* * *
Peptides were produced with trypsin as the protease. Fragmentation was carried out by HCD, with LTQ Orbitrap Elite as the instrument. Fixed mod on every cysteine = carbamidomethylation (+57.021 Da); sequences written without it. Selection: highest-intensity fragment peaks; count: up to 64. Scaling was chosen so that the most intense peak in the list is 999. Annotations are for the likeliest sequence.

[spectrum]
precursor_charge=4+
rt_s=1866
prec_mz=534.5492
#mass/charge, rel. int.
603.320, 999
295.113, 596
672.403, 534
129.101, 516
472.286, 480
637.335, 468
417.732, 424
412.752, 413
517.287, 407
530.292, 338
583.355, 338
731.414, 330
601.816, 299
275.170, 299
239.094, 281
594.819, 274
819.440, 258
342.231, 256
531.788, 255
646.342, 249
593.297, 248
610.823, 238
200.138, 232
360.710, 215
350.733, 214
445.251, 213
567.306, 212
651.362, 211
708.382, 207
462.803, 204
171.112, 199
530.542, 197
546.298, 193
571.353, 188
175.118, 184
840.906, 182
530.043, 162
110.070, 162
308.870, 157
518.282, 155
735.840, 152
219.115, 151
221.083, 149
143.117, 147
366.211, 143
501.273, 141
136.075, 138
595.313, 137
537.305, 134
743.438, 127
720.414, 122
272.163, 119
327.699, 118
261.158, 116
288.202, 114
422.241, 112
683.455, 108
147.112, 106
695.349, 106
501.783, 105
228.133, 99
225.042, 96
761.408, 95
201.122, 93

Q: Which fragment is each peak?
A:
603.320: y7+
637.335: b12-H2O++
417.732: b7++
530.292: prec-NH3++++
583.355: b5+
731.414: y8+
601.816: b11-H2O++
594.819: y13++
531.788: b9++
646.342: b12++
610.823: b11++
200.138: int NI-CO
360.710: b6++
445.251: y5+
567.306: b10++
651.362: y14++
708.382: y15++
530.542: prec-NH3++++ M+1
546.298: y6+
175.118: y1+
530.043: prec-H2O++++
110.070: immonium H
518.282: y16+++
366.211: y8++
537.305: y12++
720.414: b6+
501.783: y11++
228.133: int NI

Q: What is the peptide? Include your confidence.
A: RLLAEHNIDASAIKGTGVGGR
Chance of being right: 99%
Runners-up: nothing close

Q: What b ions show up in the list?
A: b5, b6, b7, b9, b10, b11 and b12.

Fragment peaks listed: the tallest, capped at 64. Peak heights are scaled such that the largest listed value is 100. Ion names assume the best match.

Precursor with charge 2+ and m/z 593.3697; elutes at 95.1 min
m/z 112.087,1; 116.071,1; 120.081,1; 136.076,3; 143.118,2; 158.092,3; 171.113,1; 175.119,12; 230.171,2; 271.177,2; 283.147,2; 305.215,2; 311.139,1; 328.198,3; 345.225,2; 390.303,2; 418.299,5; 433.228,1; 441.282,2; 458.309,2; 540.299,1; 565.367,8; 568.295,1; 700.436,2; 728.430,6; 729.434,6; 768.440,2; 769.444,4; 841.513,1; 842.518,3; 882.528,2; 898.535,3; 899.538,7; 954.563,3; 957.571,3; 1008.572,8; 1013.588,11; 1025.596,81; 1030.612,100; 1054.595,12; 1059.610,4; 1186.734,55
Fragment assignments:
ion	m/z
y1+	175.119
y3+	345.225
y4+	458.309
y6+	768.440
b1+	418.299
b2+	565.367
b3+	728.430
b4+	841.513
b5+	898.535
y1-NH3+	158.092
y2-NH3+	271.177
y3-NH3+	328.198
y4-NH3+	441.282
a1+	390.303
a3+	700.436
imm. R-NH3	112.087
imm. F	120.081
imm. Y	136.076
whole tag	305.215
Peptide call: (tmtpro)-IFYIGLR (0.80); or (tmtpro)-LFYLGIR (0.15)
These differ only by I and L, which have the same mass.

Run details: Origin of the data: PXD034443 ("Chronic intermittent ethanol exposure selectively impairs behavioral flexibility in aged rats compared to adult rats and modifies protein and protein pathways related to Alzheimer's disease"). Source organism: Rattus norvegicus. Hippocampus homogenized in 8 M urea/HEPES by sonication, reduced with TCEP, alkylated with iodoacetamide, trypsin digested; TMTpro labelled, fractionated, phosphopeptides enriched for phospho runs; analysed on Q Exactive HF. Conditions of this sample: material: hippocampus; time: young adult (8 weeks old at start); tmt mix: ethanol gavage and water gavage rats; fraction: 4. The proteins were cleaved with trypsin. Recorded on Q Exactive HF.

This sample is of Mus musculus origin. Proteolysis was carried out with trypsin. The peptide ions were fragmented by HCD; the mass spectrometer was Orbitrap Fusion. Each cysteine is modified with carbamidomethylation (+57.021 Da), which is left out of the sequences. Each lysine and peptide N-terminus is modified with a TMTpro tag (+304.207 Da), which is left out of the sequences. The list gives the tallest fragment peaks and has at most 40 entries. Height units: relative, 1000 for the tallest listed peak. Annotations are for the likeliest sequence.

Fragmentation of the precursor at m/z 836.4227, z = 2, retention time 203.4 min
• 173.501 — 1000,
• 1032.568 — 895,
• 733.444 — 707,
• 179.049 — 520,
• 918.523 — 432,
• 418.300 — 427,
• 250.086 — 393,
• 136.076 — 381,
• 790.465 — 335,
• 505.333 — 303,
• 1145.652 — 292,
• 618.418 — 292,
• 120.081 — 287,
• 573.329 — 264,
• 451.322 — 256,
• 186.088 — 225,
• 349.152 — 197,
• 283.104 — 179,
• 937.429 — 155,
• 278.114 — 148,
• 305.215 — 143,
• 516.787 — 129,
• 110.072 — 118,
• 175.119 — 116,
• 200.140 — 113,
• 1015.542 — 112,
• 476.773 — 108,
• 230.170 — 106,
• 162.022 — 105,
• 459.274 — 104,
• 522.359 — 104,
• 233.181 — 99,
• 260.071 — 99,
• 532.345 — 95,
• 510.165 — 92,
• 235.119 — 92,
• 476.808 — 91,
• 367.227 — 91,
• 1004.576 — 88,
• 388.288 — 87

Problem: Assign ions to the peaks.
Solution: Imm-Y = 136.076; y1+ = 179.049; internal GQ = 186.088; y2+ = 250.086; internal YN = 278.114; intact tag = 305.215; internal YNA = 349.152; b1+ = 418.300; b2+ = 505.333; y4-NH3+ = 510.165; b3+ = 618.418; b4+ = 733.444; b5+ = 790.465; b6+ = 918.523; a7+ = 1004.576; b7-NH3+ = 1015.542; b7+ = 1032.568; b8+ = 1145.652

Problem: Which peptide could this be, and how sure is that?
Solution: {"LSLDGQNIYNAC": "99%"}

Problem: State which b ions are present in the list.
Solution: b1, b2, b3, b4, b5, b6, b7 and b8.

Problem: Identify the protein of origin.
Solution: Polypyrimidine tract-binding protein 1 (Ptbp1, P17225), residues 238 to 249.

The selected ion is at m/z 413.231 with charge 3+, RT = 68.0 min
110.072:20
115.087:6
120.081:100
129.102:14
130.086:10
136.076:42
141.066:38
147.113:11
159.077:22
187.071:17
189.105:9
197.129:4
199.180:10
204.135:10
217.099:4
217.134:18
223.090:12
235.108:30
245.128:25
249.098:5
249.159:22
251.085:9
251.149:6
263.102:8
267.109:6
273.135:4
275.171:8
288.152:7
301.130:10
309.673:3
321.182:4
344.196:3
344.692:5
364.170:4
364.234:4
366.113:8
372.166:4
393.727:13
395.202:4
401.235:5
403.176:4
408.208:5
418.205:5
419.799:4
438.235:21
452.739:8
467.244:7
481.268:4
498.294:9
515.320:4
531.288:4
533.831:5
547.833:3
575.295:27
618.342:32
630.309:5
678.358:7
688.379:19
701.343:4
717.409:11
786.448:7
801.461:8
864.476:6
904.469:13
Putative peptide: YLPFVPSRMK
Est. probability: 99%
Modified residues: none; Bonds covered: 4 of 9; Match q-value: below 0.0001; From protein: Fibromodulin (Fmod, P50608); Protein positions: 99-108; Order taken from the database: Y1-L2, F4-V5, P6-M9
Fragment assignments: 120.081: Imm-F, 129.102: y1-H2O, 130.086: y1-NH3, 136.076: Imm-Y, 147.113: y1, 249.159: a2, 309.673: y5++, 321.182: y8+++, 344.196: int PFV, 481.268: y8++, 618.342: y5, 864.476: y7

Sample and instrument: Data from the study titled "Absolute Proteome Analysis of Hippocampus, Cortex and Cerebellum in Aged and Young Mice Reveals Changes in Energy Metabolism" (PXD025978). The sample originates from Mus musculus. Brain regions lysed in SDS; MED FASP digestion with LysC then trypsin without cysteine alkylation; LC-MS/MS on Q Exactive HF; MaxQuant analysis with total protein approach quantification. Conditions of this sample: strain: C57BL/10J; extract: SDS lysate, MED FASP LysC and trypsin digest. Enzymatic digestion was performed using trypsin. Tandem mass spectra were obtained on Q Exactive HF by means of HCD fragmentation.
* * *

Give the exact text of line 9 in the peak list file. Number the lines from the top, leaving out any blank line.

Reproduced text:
672.403, 534